a movement in management thinking and practice that emphasizes satisfaction of employees basic needs as the key to increased worker productivity

Human resources perspective

A management perspective that suggests jobs should be designed to meet higher-level needs by allowing WORKERS TO USE THEIR full potential

Douglas McGregor

He formulated his theory X and Theory Y, Classical =X and a early stages of human relations. Theory Y is more of a realistic view he believed workers are.

Behavioral Sciences Approach

A subfield of the humanistic management perspective that applies social science in an organizational context, drawing from economics, psychology, sociology , and other disciplines

Management Science Perspective

A management perspective that emerged after ww2 and applied mathematics, statistics, and other quantitative techniques to managerial problems.

Systems Theory

An extension of the humanistic perspective that describes organizations as open systems characterized by entropy, synergy, and subsystem interdependence.

System

a set of interrelated parts that function as a whole to achieve a common purpose

Entropy

tendency to run down and die

Synergy

mens that the whole is greater than the sum of its parts,

Open systems

must interact with the environment to survive.

Contingency view

an extension of the humanistic perspective in which the successful resolution of organizational problems is thought to depend on managers' identification of key variations in the situation at hand.

Learning Organization

an organization in which everyone is engaged in identifying and solving problems, enabling the organization to continuously experiment, improve, and increase its capability

Empowerment

means unleashing the power and creativity of employees by giving them the freedom, resources, information, and skills to make decisions and perform effectively

Organizational Environment

all elements existing outside the organization's boundaries that have the potential to affect the organization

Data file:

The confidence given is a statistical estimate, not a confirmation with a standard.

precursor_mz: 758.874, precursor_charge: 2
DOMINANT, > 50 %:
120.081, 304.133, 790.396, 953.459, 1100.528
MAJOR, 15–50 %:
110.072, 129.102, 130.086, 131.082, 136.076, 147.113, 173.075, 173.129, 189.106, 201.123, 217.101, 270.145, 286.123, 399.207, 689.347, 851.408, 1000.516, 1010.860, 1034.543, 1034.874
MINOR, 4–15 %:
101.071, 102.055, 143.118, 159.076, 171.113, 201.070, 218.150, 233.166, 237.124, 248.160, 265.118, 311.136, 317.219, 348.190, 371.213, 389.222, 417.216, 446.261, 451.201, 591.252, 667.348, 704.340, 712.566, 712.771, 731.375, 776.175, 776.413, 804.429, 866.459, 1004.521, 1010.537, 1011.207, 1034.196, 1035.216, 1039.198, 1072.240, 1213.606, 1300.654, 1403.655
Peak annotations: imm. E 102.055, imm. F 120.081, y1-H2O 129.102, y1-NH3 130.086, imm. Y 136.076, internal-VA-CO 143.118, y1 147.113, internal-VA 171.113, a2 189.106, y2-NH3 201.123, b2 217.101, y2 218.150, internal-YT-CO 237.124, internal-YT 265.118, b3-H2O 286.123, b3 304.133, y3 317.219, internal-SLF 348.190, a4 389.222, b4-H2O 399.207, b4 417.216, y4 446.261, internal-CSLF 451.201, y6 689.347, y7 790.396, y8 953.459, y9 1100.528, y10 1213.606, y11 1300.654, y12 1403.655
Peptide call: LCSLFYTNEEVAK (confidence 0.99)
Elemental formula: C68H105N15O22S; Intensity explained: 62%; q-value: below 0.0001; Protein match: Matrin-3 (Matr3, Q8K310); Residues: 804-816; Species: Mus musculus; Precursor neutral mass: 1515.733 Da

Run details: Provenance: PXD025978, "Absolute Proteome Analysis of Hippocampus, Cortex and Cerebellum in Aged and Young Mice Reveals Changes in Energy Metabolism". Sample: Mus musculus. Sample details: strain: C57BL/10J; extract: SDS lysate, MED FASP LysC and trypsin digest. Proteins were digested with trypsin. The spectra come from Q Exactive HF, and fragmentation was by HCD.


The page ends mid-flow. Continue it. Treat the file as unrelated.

General Environment

The layer of the external environment that affects the organization indirectly

Task Environment

The layer of the external environment that directly influences the organization's operations and performance.

Internal Environment

The environment that includes that includes the elements within the organization's boundaries

International dimension

Portion of the external environment that represents events originating in foreign countries as well as opportunities for U.S. companies in other counntries

Technological dimension

the dimension of the general environment that includes scientific and technological advancements in the industry and society at large.

Sociocultural dimension

The dimension of the general environment representing the demographic characteristics, norms, customs, and values of the population within which the organization operates.

Economic dimension

The dimension of the general environment representing the overall economic health of the country or region in which the organization operates.

Legal-political dimension

The dimension of the general environment that includes federal, state, and local government regulations and political activities designed to influence company behavior.

Pressure Groups

An interest group that works mwithin the legal-political framework to influence companies to behave in social responsible ways.

Customers

People and organizations in the environment who acquire goods or services from the organization.

Competitors

Other organizations in the same industry or type of business that provide goods or services to the same set of customers.

Suppliers

People and organizations who provide the raw materials the organization uses to produce its output.

Labor Market

The people available for hire by the organization.

Labor Market forces affecting organizations

1. The growing need for computer-literate knowledge workers. 2.the necessity for continuous investment in human resources through recruitment, education, and training to meet the competitive demands of the border less world. 3. the effects of international trading blocs, automation, outsourcing, and shifting facility location upon labor dislocations, creating unused labor pools in some areas and labor shortages in others.

Environmental Uncertainty

Means that managers do not have sufficient information about environmental factors to understand and predict environmental needs and changes.

Adapting to the environment

If an organization faces increased uncertainty with respect to competition, customers, suppliers, or government regulations managers can use several strategies to adapt to these changes, including boundary-spanning roles, interorganizational partnerships, and mergers or joint ventures

Boundary-Spanning

Roles assumed b y people and/or departments that link and coordinate the organization with key elements in the external environment

Merger

The combining of two or more organizations into one.

Joint Venture

A strategic alliance or program by two or more organizations.

The Internal Environment: Corporate Culture